We all have had family members who have enthralled us with stories of their childhood. But for those of us whose ancestors endured the horrors of conflict and war, that enthrallment becomes a stunned silence when we become aware of the hardships and traumas they went through. Michael Kaan has taken the memories of his father growing up in Hong Kong during the Second World War and crafted a unique novel called The Water Beetles.
We’re stopped because it’s another hot day, and even the Japanese solders forcing us to march agree we should rest. We’ve stopped by a dense bamboo grove. Despite the soldiers’ warnings to stay visible, I want to be alone, so I’m lying close to the grove’s edge. If I lie on my back and look up, I can see only a small patch of sky, the bamboo stalks are so dense. I can also see the two beetles climbing up a stalk. The little green-and yellow one that is me, with the one leg hooked into the crook of the stem, doesn’t seem to care that he’s being followed.
The greenery reminds me of our grounds back home, of the beds and potted plants that the gardener used to touch so carefully with his tools. It reminds me of the gardens at school and in the city parks, and other things that I worry are gone or I may never see again. At the moment I’m surrounded by plants, the wild and farmed exploding next to each other in the light. There’s nothing gentle about cultivated plants – they dig and drink, and push upward as hard as the wild ones. But I prefer my memories to what is happening now. We have a garden on the roof of our house where my brother and I used to play a lot, before it became unsafe to be up there. It has a chicken coop and a vegetable plot, or at least it did when I left.
This is one of these books that takes a element from the history pages and gives readers a much more in-depth understanding of the events that occurred. Kaan has crafted the memories of his father into the story of Chung-Man Leung, who is coming of age in December 1941. Chung-Man’s life is comfortable and he is curious about the world around him but the Japanese invasion of Hong Kong throws his existence into turmoil as he and his family are faced with a trove of violence and repression.
Despite the caution of the adults around me, I caught bits of their conversations and fragments of radio broadcasts, and throughout December I pieced together what had happened to Hong Kong. On December 8, the Japanese Imperial Army, who had invaded northeastern China several weeks earlier and were working their way south, crossed the Shenzhen River that separated the British colony from the mainland. This left them only about thirty miles north of the mainland portion of Hong Kong, and so about forty miles from where we lived on Hong Kong Island. The Allied forces that had assembled there either succumbed or pulled back from the onslaught, and eventually the Japanese penetrated the New Territories into Hong Kong itself. Even as the Japanese moved inward on land, they had already bombed Kai Tak Airport on the eight, weakening the British. The blasts we heard at my school that morning were the sound of the airport being shelled, the sound of a fatal blow.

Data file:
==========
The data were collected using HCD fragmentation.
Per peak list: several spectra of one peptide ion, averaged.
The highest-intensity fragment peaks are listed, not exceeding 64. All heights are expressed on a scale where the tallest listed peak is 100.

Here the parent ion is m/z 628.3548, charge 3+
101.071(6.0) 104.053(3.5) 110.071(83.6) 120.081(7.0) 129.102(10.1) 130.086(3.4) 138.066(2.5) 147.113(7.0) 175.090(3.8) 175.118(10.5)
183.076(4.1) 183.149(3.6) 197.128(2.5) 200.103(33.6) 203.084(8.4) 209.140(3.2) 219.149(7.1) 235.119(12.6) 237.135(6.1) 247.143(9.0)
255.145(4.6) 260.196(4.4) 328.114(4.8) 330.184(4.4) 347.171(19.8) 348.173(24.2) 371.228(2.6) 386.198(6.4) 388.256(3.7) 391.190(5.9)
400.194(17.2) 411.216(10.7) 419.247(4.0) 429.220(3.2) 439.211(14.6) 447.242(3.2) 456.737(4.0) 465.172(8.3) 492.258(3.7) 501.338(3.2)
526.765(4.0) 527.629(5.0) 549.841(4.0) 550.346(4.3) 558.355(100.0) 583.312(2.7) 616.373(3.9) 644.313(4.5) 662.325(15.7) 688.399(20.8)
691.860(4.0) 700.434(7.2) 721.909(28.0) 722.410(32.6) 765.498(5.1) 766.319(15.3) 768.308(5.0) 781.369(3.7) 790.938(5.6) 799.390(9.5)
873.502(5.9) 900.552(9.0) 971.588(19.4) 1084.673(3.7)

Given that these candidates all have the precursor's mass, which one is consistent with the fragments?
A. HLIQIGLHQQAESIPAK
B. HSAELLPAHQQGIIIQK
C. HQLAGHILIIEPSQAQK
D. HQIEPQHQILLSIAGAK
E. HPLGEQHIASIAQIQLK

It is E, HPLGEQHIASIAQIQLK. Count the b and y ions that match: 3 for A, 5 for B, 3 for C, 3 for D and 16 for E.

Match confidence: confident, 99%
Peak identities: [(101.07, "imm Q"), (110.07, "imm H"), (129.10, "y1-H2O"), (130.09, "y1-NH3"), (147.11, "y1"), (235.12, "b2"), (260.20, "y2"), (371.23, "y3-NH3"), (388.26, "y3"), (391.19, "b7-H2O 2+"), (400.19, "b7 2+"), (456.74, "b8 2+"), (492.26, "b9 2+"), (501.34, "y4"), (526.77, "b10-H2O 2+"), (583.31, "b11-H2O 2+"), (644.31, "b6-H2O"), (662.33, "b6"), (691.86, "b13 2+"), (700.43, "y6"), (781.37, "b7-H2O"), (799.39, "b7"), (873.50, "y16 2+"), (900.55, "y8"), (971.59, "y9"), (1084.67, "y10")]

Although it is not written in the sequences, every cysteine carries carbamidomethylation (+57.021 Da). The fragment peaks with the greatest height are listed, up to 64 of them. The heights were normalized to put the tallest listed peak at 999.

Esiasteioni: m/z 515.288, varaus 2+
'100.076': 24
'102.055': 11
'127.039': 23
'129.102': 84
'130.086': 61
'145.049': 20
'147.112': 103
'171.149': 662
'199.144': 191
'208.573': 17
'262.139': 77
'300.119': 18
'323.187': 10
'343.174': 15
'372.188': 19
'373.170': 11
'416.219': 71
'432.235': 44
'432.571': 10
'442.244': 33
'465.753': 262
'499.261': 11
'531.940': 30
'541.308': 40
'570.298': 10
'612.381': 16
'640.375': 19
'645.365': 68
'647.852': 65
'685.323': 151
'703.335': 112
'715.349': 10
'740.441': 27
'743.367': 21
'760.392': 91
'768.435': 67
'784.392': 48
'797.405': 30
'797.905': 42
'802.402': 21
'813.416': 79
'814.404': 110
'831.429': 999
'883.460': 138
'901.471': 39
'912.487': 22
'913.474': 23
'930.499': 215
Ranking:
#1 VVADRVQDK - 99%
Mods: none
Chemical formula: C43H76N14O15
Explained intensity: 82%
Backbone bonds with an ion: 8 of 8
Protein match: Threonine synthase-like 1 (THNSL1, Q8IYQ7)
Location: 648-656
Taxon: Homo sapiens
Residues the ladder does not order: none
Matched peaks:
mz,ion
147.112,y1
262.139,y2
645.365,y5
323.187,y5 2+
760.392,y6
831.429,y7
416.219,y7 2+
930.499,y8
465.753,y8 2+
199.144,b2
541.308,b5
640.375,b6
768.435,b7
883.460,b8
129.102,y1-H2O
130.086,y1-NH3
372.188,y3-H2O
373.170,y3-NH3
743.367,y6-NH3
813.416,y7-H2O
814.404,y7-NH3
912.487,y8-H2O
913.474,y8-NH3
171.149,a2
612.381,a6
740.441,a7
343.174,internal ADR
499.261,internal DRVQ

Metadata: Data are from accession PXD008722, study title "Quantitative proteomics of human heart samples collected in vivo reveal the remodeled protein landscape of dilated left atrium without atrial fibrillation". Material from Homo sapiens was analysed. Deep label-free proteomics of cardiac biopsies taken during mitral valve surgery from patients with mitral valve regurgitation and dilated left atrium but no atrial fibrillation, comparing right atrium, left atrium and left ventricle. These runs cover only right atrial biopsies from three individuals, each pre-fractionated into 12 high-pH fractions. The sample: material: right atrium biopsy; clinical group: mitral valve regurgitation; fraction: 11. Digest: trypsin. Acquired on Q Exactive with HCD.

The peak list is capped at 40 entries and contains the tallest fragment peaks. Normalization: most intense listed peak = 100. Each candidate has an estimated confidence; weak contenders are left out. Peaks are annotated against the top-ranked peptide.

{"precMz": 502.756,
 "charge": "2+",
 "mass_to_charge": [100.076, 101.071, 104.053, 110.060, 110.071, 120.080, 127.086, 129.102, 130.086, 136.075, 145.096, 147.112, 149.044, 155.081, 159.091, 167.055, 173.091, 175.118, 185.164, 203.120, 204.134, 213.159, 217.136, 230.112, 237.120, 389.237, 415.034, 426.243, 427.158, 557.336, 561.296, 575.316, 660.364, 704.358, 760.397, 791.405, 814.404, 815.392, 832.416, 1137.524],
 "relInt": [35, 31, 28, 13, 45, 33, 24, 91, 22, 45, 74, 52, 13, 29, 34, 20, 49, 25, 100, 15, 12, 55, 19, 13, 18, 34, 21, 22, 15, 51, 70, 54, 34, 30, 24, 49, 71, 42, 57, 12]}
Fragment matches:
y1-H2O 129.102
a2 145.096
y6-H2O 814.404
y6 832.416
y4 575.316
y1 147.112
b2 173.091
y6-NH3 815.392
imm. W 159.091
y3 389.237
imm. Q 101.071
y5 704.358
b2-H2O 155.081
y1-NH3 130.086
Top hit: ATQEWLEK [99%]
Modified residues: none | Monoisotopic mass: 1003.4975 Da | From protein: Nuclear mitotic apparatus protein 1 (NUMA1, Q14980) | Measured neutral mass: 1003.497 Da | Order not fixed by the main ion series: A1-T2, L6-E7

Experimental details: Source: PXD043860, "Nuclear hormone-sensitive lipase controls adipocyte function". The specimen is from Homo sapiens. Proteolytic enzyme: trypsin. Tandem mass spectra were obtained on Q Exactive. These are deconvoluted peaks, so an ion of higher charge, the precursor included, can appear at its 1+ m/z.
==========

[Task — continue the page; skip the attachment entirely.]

I’m recounting this quickly, as if I were reading from a history book, but at the time I knew even less, and the adults around me didn’t know much more. We no idea where the fighting was or what progress the Japanese made each day. We only heard of it as one hears of a change in the weather, that a hurricane or typhoon is coming.
The truth is that one never know enough. Looking back into the past is a lonely game of self-delusion, watching people and events move with an inevitability that never was. the history books tell everything with such certainty. But at the time, nothing seemed inevitable to me. Somethings were impossible or unlikely, something expected, but most of all, beyond the routine of daily life, the world was a mystery. We knew little until it happened.
What makes this book truly memorable is that is a perfect mixture of fact, description and lyricism. That combination makes this narrative that will certain be reflected and pondered upon months after the book is read by many readers. The prose also seems to flow from one section to the next, only changing suddenly when something dramatic occurs. It is a read worthy to reflect and ponder over.
A harsh metallic clang woke me the next morning. I ran out of the house wearing only my underwear. A man was running through the streets striking a gong and shouting at everyone to get up. Many people were already out, and I ran back to the house to wake Leuk, Wei-Ming, and Yee-Lin. A half dozen planes flew overhead.
The Japanese had been spotted on the road just before dawn by a civil defence volunteer. The townspeople were unprepared and panic erupted. A man from the neighbouring house said he would fight and shook an old rifle in the air to the cheers of other men.
Yee-Lin was already up and packing our belongings. I got dressed, found my belt, and made sure Leuk had his too. Only Yee-Lin knew about the gold we carried , and we never talked about it. Wei-Ming would be certain to say something if she knew.
“Chung-Man, get Kei and Ming and tell them to come with us,” said Yee-Lin.
“I don’t know. Into the woods. To a river if we can find a boat. There must be a way out. They may know how.
I went to the kitchen and found them already up and strangely calm.
“It’s the Japanese, isn’t it? said Kei. What should we do?”
“Run. We’re going to try to make it out. Come with use and tell us where to go. Is there a place to hide in the woods, or a boat?”
Michael Kaan has crafted a unique and enlightening piece of literature with The Water Beetles. He has taken his father’s memories and created a story worthy for all us readers to ponder and reflect on. It is a must read for sure.